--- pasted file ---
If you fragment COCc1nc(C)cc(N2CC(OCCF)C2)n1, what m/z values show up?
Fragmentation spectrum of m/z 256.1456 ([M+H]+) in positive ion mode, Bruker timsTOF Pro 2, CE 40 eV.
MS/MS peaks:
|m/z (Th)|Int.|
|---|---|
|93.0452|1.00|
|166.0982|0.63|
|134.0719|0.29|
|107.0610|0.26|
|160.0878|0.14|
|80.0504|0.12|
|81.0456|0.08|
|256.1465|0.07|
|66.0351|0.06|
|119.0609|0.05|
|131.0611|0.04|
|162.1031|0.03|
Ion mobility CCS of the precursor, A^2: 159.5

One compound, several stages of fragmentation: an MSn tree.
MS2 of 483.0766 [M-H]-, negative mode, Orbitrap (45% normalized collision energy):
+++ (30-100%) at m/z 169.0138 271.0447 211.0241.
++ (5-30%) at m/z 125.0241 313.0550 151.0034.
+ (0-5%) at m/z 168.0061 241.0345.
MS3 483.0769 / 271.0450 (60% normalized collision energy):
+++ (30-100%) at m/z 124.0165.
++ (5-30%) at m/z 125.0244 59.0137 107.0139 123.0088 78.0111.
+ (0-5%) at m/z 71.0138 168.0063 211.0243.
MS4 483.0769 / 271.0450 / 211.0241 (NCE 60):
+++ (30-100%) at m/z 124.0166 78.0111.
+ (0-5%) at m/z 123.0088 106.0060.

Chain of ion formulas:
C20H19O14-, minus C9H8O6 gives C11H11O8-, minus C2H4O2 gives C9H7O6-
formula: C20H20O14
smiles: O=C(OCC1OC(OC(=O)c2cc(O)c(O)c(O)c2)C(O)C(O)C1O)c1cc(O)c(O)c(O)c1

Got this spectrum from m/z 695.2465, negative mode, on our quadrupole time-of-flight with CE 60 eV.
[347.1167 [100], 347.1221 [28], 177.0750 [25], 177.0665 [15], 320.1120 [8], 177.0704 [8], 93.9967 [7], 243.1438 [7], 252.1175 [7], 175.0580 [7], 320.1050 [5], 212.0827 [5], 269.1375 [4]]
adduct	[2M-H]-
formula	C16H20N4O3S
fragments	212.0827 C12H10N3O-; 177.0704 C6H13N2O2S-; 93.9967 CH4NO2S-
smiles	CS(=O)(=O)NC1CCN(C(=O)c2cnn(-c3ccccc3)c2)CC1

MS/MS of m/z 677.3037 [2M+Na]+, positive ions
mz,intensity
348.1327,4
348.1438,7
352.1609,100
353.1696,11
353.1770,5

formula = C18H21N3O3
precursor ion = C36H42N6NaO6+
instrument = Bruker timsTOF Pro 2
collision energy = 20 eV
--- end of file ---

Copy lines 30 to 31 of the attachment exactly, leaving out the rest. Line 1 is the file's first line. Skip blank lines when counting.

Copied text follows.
+ (0-5%) at m/z 123.0088 106.0060.

Chain of ion formulas: